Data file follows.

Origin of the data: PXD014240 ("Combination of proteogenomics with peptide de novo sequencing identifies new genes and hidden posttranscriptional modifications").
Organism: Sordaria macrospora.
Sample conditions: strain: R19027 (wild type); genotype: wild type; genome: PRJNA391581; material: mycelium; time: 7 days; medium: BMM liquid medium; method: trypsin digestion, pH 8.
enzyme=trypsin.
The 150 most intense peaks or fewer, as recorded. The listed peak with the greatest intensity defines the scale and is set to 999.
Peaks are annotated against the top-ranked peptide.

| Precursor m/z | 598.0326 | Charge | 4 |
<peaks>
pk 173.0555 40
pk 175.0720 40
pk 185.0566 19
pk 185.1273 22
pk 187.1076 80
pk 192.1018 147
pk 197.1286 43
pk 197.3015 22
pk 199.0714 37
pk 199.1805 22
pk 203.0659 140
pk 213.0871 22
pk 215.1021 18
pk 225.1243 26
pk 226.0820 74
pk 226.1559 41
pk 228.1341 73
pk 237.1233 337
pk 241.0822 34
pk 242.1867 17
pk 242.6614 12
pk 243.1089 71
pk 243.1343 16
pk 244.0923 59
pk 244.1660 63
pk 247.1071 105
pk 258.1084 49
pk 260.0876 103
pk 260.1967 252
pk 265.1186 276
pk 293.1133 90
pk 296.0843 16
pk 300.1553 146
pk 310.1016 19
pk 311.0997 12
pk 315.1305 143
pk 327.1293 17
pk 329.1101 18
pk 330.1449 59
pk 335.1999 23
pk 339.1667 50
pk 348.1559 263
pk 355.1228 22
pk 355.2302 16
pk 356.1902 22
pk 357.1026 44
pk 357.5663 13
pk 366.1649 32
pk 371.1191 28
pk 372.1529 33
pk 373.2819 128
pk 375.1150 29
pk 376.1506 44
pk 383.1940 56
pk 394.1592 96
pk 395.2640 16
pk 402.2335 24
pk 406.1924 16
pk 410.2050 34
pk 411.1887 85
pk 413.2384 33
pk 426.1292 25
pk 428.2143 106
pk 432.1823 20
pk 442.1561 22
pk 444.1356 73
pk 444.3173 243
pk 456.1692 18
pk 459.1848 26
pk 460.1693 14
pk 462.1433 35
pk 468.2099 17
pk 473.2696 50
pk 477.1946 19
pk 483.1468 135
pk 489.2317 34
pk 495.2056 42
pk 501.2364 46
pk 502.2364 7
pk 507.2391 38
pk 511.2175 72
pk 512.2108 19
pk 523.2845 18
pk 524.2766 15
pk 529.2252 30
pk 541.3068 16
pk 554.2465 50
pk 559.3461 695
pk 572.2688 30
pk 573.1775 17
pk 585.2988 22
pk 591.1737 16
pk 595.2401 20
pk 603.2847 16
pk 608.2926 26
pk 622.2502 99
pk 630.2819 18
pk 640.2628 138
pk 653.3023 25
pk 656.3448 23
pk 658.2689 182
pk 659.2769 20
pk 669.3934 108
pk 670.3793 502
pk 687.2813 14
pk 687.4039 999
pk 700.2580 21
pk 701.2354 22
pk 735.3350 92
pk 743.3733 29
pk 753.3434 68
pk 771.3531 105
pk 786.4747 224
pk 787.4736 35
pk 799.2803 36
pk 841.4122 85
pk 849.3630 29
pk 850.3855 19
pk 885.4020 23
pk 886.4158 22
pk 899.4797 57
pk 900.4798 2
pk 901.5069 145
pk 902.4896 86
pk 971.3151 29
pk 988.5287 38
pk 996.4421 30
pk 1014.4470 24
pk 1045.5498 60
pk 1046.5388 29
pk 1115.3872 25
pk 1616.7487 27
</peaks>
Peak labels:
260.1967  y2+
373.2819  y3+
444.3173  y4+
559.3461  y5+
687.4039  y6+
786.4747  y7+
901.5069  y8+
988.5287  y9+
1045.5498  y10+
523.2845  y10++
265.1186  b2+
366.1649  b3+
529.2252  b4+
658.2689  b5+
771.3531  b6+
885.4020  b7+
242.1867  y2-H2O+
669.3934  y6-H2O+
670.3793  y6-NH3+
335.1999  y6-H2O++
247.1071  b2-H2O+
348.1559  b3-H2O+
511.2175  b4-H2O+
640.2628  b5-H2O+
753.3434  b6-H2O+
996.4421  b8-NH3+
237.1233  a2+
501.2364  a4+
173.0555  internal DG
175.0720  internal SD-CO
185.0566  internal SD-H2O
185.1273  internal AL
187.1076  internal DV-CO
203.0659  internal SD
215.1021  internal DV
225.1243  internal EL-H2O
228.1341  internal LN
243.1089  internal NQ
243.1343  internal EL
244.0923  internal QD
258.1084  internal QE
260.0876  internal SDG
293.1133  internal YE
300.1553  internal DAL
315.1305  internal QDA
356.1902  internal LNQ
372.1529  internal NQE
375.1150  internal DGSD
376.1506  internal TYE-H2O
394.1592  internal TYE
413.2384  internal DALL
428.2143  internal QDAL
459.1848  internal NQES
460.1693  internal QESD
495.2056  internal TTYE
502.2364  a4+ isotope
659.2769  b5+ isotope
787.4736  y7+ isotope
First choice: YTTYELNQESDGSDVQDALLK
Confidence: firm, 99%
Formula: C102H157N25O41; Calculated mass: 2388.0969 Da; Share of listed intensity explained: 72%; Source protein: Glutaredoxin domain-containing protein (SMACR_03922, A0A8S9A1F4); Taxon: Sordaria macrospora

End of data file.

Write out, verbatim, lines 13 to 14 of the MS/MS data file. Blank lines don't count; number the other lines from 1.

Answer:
pk 187.1076 80
pk 192.1018 147